Faith Institutions Find Responsible Investment an Uphill Struggle

New and international research carried out by Vlerick Business School in Belgium, along with the ESADE business school in Spain and International Interfaith Investment Group 3iG, has revealed that religious institutions find it difficult to invest responsibly whilst maintaining a strategy that fits in with their beliefs.

Despite the fact that faith institutions are widely considered to be the pioneers of responsible investment and make up the third largest demographic of investors globally, it appears that the stock market presents difficulties when it comes to aligning the needs of the faith with a responsible investment strategy.

Professor Celine Louche (Vlerick Business School) who carried out the research along with Katinka van Cranenburgh (3iG) and Professor Daniel Arenas (ESADE), says that religious investors are not always looking to the bottom-line when deciding where to put their money.

We found that faith institutions go beyond the financial aspects of investing. They are more driven by the impact they can have on company behaviour or society than by the financial returns. They tend to have a preference for investing in projects or companies that do good, rather than simply adopting “best in class approaches

However, this approach is made more difficult by the fact that banks often cannot provide the services required to be consistent with faith-conscious investing, “Faith institutions cannot implement faith-consistent investing alone; they depend on the offerings of financial institutions. The current investment market is not capable of providing all the tools and services that are required by religious investors” says Van Cranenburgh, “The great majority of religious institutions surveyed said that their religious beliefs are reflected in their investment practices, but 51% say they would invest more if there were reliable tools to do so in accordance with their beliefs.”

The research did conclude a possible solution for this; customised religious investment products. Arenas says that, “most faith institutions require a less complex investment market so this need could be met by customised religious investment products. Customisation and simplification would attract more religious money into the global responsible investment market, to the benefit of both parties.”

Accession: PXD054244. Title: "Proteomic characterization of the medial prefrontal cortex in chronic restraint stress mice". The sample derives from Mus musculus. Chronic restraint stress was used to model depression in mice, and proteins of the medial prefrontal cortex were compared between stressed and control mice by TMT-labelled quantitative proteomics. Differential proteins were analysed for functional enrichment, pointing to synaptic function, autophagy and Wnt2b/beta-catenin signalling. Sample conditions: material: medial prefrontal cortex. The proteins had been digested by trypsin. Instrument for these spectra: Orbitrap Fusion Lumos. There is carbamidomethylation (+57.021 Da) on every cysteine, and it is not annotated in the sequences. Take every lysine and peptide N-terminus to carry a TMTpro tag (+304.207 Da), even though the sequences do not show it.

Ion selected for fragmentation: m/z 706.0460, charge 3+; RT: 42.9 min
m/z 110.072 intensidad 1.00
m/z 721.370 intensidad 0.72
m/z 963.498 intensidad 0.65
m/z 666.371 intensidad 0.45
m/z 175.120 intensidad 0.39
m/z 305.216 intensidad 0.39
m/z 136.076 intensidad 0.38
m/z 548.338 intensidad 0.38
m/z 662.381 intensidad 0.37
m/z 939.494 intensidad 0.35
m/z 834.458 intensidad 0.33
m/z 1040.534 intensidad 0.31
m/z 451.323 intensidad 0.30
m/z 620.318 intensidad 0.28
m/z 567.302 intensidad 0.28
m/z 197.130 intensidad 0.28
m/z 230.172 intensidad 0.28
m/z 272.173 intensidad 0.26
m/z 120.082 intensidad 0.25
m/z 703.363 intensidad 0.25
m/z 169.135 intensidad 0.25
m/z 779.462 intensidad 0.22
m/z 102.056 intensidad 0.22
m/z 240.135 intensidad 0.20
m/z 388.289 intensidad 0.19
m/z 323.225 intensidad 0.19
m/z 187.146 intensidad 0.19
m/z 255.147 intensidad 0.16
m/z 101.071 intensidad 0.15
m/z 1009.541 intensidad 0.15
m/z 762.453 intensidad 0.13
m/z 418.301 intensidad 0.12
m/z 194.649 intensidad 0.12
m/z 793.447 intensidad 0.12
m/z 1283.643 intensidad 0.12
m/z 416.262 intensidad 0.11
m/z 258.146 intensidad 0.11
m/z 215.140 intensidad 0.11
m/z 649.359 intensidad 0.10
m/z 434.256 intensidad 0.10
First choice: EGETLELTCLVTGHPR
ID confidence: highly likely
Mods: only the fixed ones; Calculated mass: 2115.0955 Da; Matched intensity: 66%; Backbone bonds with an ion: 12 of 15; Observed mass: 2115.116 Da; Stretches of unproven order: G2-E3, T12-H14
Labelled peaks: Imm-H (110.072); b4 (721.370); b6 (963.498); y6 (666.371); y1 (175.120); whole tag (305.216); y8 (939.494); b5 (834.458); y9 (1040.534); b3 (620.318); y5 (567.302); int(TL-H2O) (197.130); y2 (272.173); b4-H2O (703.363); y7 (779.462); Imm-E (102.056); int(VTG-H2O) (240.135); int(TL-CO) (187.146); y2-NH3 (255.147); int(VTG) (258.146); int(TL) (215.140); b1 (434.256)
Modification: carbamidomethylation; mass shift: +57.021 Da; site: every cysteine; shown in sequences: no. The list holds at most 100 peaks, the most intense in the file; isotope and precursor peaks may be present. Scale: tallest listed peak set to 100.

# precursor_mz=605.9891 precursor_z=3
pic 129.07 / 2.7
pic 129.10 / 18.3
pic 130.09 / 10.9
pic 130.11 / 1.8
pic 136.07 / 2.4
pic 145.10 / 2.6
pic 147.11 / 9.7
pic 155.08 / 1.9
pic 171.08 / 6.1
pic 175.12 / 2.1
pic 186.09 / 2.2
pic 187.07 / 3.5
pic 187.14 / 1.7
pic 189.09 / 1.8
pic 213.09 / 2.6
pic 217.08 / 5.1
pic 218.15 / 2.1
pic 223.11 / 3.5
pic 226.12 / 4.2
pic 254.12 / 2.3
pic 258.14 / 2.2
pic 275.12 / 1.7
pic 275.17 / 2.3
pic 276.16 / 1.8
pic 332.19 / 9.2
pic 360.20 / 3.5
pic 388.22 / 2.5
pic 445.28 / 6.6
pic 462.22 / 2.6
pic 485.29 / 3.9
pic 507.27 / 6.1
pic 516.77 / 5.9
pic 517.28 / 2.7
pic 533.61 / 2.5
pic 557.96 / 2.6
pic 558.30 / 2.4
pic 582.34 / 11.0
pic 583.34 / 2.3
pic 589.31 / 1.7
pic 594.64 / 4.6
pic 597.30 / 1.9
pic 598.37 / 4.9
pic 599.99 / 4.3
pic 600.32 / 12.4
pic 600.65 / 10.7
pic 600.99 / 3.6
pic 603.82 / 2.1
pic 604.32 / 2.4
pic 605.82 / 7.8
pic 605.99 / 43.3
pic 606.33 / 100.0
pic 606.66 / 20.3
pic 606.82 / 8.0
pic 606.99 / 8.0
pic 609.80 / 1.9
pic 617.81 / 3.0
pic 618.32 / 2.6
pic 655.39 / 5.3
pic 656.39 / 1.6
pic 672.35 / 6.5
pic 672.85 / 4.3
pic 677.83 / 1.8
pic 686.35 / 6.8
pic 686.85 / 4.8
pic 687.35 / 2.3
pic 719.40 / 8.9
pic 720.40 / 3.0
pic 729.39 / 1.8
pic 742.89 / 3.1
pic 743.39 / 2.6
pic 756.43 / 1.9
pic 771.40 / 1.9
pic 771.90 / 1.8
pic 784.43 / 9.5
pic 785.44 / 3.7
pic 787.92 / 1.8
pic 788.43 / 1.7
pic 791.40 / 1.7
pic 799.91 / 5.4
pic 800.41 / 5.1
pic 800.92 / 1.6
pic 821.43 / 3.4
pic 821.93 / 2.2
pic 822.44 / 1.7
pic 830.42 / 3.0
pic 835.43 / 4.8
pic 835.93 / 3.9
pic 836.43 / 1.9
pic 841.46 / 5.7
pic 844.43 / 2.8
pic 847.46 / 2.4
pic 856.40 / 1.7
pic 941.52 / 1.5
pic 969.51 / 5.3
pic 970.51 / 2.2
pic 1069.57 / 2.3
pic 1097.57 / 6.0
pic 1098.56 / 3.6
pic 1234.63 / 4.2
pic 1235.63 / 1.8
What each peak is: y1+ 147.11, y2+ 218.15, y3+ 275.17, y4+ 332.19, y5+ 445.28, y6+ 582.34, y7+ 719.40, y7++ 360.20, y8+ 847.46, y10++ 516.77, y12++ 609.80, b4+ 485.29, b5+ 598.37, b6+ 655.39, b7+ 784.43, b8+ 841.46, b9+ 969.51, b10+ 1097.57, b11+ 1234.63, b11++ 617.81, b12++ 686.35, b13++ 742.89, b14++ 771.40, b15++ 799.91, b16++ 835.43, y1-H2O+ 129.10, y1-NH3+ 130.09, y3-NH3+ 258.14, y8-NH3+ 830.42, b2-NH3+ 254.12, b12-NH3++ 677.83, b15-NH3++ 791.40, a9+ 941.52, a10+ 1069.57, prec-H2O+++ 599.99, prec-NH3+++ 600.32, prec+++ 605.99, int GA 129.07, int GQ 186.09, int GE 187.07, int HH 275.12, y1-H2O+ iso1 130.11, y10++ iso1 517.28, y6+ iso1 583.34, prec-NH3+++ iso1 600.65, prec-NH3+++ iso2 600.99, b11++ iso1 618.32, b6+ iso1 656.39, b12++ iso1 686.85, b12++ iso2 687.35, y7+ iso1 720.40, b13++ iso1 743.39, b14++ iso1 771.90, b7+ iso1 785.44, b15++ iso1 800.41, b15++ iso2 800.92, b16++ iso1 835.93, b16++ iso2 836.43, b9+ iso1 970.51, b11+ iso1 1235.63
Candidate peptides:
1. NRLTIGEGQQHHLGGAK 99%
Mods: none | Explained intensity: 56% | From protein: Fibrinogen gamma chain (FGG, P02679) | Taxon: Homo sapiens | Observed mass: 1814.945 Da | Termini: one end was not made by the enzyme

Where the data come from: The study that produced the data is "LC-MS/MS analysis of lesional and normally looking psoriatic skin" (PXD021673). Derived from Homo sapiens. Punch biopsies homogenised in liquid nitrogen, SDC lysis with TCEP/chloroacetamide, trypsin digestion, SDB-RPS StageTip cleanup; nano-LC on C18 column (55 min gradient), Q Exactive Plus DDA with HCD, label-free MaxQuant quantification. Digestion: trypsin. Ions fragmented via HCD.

Louche adds, “This kind of research has not been done before as faith institutions are generally quite difficult to speak to – especially when the questions are about money. However, having spoken extensively to focus groups from the institutions and conducted a global survey it is clear that this is a big problem for them. The whole idea of the research was to enter into a more open dialogue with these faith institutions and try to understand the problems they face.”

Footnote:

The survey had 108 respondents, of which 50% were from the USA and 50% non-USA. It was sent to various religions and 90% of respondents were Christian. More than 70% of religious institutions in the survey practice some form of impact investing, in areas such as community development, micro-finance, affordable housing and faire trade, and not just negative and positive screening. And more than 80% of religious institutions in the survey practice some form of shareholder engagement with the companies in which they invest.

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